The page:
How Your Social Life Changes Your Microbiome

Every hug, handshake, and hip-check sends the tiny communities that live inside us back and forth.  

David Moir / Reuters

Social contact can clearly spread disease: That’s why we lean away from snotty hugs, tell sick colleagues to go home, and quarantine people during epidemics. But the germs behind infectious illnesses are but a tiny fraction of our full microbiome—the microbes that share our bodies. Most of these are harmless, perhaps even helpful. And they can hop between individuals, too.

A growing number of studies, including two recent ones with chimps and baboons, have shown that social interactions affect the composition of the microbiome. Through hugs, handshakes, and even hip-checks, we translate our social networks into microbial ones, transferring benign or beneficial microbes to our neighbors, and acquiring theirs in return.

This means that there’s a “pan-microbiome”—a meta-community of microbe species that spans a group of hosts. If you compare your microbiome to your private music collection, the pan-microbiome is like the full iTunes store, and every handshake is an act of file-sharing.

There’s some evidence that humans share microbes through physical contact. In one study, people who share living quarters end up with similar microbes. In another, the skin microbes of opposing roller-derby teams converge during a game. But these were snapshots. To study how social ties affect the microbiome, you’d ideally want to track people over long periods—everything from the friends they hung out with to the bacteria in their poop. “You’d have to invade their privacy to an extent that most people probably wouldn’t put up with,” says Andrew Moeller from the University of California, Berkeley.

So instead, he turned to chimps.

Since Jane Goodall’s pioneering work in the 1960s, scientists have constantly observed the Kasakela chimpanzee community in Tanzania's Gombe National Park. They’ve recorded their interactions, and collected stool samples. Using some of this data, Moeller showed that the chimps’ gut microbes are mainly passed horizontally from peer to peer, rather than vertically from parent to child. Although they get their first microbes from their moms, these are eventually overwhelmed by those they pick up from friends.

During seasons when the chimps were more sociable, their microbiomes started to converge. And the most sociable individuals, those who spent most time grooming, touching, or otherwise hanging out with their peers, had the richest diversity of species in their guts.

Jenny Tung and Elizabeth Archie found similar trends among two groups of wild baboons in Kenya’s Amboseli National Park. Those that groomed each other more frequently ended up with more similar microbiomes. As a result, the two groups ended up with their own distinctive communities, even though they lived in overlapping areas and ate the same food. Their separate social networks carved a gulf between their microbial communities.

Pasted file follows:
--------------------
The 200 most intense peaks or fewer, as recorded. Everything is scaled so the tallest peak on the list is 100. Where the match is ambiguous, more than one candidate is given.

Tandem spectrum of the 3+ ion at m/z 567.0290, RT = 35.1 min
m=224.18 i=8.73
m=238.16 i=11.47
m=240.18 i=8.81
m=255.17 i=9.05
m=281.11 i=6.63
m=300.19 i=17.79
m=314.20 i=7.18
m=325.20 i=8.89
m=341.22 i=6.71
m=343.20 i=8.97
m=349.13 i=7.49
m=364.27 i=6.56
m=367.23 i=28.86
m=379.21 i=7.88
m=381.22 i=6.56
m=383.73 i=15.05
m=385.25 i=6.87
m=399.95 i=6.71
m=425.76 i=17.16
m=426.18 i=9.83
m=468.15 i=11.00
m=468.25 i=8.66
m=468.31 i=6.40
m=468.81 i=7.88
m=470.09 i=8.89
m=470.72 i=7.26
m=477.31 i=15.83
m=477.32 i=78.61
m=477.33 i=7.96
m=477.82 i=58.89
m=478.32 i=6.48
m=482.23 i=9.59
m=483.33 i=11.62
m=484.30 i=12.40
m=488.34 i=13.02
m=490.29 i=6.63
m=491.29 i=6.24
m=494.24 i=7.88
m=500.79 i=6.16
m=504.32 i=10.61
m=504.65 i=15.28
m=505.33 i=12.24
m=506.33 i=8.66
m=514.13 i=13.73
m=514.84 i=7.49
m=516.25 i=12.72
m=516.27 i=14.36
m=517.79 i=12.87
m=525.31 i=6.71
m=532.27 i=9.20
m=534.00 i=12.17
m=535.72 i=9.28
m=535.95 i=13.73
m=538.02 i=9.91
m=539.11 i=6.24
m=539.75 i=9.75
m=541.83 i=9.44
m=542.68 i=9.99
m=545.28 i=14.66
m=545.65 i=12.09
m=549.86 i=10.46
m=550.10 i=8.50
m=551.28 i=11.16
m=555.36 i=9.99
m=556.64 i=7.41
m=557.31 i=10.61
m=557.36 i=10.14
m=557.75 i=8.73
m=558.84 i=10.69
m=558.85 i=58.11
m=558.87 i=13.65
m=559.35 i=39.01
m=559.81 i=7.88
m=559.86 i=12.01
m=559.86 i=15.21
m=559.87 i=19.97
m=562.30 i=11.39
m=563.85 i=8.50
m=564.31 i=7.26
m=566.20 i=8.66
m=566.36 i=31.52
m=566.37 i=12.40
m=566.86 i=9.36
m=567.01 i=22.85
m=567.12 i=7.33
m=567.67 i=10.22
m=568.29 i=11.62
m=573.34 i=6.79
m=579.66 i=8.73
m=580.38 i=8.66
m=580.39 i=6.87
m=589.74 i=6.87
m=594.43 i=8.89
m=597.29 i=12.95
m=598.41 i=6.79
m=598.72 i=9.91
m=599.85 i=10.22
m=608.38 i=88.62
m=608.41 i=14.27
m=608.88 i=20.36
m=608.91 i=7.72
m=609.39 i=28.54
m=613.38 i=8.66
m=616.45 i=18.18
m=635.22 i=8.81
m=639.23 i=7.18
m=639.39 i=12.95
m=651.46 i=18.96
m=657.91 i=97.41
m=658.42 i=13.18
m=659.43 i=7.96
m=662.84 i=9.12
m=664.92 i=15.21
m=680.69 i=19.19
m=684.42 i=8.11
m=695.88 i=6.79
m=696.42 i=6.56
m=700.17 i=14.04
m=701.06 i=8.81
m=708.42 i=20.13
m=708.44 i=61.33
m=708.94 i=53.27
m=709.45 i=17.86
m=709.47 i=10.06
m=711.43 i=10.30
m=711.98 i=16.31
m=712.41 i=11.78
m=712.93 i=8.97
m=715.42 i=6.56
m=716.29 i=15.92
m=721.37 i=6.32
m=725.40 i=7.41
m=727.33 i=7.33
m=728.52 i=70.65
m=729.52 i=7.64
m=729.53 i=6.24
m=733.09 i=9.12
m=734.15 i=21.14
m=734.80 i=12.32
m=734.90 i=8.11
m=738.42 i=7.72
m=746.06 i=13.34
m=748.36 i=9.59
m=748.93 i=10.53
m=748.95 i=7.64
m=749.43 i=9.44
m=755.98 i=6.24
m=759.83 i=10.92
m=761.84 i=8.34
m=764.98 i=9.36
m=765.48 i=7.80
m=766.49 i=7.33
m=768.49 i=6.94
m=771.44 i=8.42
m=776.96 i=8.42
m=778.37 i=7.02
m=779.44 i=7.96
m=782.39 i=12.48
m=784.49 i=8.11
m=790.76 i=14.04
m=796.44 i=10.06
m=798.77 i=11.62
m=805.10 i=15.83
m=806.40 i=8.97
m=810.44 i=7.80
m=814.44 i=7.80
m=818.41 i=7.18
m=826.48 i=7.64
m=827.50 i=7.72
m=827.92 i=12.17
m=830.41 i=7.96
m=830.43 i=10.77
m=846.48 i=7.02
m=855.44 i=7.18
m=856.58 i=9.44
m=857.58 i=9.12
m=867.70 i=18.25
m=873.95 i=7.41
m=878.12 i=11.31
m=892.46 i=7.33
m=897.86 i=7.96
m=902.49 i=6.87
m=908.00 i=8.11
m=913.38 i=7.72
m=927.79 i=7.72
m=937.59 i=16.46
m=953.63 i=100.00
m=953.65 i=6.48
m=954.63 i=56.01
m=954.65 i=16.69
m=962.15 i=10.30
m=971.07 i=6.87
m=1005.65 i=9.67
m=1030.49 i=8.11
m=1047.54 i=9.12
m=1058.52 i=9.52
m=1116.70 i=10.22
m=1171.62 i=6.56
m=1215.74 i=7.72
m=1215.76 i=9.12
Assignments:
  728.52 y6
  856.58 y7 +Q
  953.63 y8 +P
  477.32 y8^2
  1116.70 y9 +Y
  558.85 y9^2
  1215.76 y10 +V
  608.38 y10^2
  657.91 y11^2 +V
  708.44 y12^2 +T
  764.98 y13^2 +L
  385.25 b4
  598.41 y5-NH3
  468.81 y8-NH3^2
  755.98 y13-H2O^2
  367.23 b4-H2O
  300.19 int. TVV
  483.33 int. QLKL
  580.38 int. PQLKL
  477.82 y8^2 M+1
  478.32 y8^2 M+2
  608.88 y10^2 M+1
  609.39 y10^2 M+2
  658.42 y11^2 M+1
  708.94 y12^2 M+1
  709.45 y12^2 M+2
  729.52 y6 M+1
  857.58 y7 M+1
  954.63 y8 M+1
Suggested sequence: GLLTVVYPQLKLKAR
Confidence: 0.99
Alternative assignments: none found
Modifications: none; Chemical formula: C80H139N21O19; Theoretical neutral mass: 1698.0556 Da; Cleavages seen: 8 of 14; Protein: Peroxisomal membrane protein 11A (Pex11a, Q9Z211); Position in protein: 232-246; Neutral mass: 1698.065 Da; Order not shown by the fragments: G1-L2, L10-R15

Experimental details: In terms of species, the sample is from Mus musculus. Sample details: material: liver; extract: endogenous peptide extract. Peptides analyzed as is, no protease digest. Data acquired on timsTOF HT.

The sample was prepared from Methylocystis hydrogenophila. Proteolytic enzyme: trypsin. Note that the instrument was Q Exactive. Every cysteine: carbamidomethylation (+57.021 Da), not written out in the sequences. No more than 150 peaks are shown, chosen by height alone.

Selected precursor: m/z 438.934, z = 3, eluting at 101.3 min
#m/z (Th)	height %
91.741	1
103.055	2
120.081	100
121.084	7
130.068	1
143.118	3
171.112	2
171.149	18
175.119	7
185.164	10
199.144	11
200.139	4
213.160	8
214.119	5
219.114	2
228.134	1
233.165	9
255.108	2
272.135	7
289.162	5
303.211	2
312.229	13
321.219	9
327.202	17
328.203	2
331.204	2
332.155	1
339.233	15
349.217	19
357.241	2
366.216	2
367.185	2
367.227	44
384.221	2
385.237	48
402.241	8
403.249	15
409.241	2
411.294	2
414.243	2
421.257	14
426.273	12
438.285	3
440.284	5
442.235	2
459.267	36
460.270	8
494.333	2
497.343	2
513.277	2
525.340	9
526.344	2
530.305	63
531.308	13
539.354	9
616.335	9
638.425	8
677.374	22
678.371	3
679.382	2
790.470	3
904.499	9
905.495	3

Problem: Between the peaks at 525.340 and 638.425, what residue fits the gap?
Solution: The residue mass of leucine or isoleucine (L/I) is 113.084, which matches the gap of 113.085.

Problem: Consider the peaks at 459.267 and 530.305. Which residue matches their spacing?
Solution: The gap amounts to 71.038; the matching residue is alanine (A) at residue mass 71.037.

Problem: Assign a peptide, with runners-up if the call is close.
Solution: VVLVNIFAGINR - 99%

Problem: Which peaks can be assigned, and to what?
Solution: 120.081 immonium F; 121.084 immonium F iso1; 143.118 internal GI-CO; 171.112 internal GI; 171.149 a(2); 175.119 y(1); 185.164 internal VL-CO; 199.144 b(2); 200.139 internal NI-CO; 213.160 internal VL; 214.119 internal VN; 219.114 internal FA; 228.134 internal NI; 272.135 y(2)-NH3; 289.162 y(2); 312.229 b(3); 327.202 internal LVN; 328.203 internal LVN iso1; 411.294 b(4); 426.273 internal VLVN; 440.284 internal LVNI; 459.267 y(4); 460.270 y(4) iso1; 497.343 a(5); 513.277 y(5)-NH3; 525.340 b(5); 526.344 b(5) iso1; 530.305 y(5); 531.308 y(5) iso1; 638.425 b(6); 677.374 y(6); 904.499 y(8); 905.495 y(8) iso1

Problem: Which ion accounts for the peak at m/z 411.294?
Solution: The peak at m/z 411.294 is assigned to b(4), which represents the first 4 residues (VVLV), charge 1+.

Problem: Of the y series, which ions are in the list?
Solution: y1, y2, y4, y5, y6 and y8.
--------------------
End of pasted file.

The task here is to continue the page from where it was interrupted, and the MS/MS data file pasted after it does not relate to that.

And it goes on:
“These animals are eating food covered in dirt and drinking from muddy waterholes, but despite that, we saw signatures of contact with other animals,” says Archie. “You could argue that the effect would be even stronger in humans because we live in such sterile environments. Our major exposures are probably each other.”

These results have important implications. If chimps and baboons (and possibly humans) just inherited microbiomes vertically, they would naturally lose some members because of random events, like dietary upheavals. But if they pass microbes through contact, they ensure that species which disappear from an individual still exist within the wider pool—the pan-microbiome. (And with chimps, it's more like the pan-Pan­-microbiome.) “The propagation of microbes through social interaction may be one of the ways in which diversity is maintained in the microbiome over very long evolutionary timescales,” says Moeller.

The benefits of picking up helpful microbes might even have helped to drive the evolution of social living in the first place. This idea was proposed by Michael Lombardo in 2008; he predicted that if animals get microbes from their peers, they’re more likely to have a more complex social system that regularly brings them into close contact with their contemporaries.

The hypothesis makes intuitive sense and some creatures seem to fit the pattern well. By eating each others’ poop, bumblebees pick up microbes that protect them from parasites; termites do the same through anal licking, and both insects live in cooperative colonies. “Bees have distinct microbiomes, but asocial wasps don’t as much,” adds Moeller. “Primates are some of the most social mammals and have these very consistent microbiomes that track host lineages.”

Still, Lombardo’s hypothesis “is pretty much speculation at this point,” says Moeller. “We’d need to map degree of sociality to some measure of microbial diversity across the tree of life.”